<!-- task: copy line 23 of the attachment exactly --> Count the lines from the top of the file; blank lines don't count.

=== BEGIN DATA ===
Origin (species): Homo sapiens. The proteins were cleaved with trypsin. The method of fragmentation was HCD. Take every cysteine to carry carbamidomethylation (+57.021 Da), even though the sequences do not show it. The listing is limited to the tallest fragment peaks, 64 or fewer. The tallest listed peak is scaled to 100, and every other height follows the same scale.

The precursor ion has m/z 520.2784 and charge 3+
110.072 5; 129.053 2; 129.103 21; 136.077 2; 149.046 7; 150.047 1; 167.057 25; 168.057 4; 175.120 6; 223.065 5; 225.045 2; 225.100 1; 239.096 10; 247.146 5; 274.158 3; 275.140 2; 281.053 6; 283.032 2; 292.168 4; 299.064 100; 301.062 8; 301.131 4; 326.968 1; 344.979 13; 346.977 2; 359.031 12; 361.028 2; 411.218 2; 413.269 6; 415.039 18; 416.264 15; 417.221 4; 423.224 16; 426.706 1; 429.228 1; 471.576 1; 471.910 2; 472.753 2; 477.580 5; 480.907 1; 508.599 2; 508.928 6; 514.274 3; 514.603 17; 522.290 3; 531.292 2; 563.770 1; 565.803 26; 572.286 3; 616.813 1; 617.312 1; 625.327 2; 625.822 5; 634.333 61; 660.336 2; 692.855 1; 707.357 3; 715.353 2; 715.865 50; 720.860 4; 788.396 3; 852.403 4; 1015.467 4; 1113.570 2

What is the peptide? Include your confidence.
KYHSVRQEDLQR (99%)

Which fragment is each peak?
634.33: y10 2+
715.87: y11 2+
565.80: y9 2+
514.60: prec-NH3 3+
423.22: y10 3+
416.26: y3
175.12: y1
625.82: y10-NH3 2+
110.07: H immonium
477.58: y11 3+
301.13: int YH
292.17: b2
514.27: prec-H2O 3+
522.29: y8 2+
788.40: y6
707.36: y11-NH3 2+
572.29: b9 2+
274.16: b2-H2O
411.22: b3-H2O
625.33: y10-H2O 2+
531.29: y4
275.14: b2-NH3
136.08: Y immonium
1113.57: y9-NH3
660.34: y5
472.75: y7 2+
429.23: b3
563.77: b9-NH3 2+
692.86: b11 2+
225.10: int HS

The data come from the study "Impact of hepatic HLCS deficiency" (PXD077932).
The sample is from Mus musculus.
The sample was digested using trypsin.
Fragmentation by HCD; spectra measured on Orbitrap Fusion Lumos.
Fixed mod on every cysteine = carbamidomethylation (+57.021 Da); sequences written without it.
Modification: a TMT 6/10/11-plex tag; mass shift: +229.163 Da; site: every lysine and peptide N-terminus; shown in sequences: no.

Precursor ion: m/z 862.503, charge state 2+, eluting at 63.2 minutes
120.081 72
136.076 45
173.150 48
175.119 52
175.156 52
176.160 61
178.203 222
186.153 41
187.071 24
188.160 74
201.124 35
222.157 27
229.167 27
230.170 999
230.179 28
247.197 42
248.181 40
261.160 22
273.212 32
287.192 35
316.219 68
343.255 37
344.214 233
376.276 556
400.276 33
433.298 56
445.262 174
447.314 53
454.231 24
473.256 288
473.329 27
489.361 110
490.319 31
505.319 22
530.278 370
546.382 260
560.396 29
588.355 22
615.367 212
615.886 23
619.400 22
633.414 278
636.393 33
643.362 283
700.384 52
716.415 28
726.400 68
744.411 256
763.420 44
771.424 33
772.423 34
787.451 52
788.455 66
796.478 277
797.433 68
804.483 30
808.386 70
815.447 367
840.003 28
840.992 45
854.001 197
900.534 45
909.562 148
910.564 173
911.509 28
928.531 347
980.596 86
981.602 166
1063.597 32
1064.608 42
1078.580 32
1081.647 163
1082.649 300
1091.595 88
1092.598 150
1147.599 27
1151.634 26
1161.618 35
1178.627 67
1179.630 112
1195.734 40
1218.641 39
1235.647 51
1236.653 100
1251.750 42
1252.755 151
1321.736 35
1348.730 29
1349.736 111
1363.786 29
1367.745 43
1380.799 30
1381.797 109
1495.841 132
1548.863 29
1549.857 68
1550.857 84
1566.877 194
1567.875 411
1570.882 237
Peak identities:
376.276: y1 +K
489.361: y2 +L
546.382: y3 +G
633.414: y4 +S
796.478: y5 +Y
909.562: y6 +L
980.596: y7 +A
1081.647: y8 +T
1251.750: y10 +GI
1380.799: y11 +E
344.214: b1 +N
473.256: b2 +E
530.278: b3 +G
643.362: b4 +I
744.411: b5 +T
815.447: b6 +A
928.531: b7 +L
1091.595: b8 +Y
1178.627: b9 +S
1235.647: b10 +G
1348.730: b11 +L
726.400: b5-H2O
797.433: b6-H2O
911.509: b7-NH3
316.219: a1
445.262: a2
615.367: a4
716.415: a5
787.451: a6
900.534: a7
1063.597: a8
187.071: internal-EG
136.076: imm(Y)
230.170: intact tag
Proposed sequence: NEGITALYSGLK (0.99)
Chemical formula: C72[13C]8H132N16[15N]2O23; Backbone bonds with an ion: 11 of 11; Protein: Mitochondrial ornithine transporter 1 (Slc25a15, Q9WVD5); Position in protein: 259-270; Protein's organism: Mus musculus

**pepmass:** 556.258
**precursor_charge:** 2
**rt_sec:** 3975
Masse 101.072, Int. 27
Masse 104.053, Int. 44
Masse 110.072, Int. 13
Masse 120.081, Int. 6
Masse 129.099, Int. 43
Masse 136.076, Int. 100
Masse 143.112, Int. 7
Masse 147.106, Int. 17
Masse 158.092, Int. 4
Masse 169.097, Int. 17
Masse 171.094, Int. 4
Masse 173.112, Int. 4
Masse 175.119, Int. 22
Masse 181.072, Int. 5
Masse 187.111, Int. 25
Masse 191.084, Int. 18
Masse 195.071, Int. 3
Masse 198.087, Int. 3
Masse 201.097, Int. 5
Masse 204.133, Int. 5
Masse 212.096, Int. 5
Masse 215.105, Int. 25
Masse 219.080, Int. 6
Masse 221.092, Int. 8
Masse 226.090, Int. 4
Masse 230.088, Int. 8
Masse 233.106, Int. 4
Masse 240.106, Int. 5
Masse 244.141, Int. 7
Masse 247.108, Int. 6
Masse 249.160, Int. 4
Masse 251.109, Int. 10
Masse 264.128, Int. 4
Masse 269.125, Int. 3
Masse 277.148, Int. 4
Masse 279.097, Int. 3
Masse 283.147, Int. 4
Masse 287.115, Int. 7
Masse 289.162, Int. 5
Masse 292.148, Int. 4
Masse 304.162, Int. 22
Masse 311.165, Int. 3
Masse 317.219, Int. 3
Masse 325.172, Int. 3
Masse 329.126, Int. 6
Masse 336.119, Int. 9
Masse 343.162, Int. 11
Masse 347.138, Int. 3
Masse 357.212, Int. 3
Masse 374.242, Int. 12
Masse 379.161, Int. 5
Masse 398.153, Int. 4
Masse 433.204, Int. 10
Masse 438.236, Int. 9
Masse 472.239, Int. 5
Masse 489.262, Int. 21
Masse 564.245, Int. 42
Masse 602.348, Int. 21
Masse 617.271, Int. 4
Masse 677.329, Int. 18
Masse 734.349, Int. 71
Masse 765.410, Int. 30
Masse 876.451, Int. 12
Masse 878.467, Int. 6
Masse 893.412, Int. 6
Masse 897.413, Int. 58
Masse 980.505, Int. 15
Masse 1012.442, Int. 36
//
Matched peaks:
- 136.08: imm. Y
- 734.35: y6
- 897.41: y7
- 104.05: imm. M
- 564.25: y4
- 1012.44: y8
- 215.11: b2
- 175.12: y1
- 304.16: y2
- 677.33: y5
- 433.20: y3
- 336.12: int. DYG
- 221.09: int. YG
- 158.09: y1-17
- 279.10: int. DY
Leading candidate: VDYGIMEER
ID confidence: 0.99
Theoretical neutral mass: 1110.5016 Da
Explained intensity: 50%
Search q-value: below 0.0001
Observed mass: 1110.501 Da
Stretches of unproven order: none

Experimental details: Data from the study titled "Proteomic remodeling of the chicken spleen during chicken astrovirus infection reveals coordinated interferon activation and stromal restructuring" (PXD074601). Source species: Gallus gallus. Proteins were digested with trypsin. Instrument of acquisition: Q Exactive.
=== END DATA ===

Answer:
572.29: b9 2+